In a year of heated arguments over pandemic, race relations and electoral politics, campaign seeks to bring human dignity back to debate

LANSING — Tomorrow is primary day in Michigan, when voters select candidates on partisan ballots to appear on the Nov. 3 general election ballot.

Besides the candidates and proposals, voters have a lot to think about this year. Many voters are submitting absentee ballots through the mail or in person at their local clerk’s office, while others consider safety precautions when they visit the polls in person.

But the state’s Catholic leaders are asking voters to remember one more thing this election season: their dignity.

In a year of strife in the midst of a pandemic, economic anxiety, heightened racial tensions and a debate over police-community relations, the Michigan Catholic Conference is encouraging voters to remember that while the debates might be passionate, they don’t need to be nasty.

That’s why the conference is promoting the nonpartisan “Civilize It: Dignity Beyond the Debate” campaign, which “encourages Catholics and others to go through this 2020 election season in a way that recognizes the human dignity of other persons,” said Dave Maluchnik, vice president of communications for the Michigan Catholic Conference. 

The campaign is a project of the U.S. Conference of Catholic Bishops that seeks to encourage participation in the political process without resorting to divisive personal attacks.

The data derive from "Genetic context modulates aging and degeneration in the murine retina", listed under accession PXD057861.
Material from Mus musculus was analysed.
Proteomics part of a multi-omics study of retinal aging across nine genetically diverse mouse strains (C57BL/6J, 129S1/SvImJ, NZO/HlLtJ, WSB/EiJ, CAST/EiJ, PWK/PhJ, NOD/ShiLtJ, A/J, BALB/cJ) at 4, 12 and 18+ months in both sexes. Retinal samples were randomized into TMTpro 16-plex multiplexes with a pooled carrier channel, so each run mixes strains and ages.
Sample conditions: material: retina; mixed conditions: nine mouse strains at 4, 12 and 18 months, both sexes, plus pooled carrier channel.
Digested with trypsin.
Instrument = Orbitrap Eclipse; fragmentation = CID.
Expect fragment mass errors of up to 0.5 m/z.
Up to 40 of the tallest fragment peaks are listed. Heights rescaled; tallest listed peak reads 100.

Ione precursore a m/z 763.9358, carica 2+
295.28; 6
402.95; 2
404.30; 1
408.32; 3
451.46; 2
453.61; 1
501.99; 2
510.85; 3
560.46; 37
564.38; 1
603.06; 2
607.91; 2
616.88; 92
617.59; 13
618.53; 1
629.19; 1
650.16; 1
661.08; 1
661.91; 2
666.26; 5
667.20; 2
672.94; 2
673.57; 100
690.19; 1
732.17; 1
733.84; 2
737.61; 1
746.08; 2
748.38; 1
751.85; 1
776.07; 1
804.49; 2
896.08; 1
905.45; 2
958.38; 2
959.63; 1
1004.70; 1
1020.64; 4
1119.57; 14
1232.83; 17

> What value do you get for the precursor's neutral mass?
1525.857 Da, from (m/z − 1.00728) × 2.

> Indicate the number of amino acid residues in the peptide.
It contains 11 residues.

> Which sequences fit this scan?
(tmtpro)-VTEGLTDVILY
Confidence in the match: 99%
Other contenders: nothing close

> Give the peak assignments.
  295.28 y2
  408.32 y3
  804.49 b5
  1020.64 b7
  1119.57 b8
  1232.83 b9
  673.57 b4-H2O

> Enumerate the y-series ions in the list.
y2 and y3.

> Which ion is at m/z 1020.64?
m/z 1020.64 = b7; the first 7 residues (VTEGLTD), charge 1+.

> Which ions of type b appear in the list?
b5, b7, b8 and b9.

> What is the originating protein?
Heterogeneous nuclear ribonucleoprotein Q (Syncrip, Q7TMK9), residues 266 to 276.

“We are called to bring the best of ourselves and our faith to the public square — and yet today, many shy away from such involvement because our national and local conversations are filled with vitriol and harsh language, often directed at people themselves,” according to the campaign’s website, CivilizeIt.org

The campaign invites people to take a three-part “pledge” to model civility, clarity and compassion during the election season, Maluchnik said.

People can visit the “Civilize It” page on the Michigan Catholic Conference’s website to take the pledge and receive resources from the U.S. Conference of Catholic Bishops on promoting respectful civic dialogue and engagement.

“With everything that has been taking place in the last few months, from the virus to protests against police brutality, it has led to a certain amount of pent-up frustration going into this election season,” Maluchnik said. “The effort calls for people to participate in the democratic process in a way that seeks to have dialogue through a spirit of peace and healthy conversation.”

Detroit Archbishop Allen H. Vigneron, along with five of the other six diocesan bishops in Michigan, are participating in the campaign by recording a video of themselves taking the pledge, and those videos will be combined with videos of lay faithful doing the same, Maluchnik said.

Maluchnik said the conference plans to release the videos throughout the election season as part of its “Faithful Citizenship” guide, which highlights elements of Catholic teaching people should consider before voting.

“We want to set a tone and show leadership in what is likely to be a very acrimonious election season,” Maluchnik said. “We are very grateful for the participation of the bishops and their interest in helping set the tone for the months leading up to the general election in November.”

To learn more about the “Civilize It” campaign and to take the pledge, visit www.CivilizeIt.org.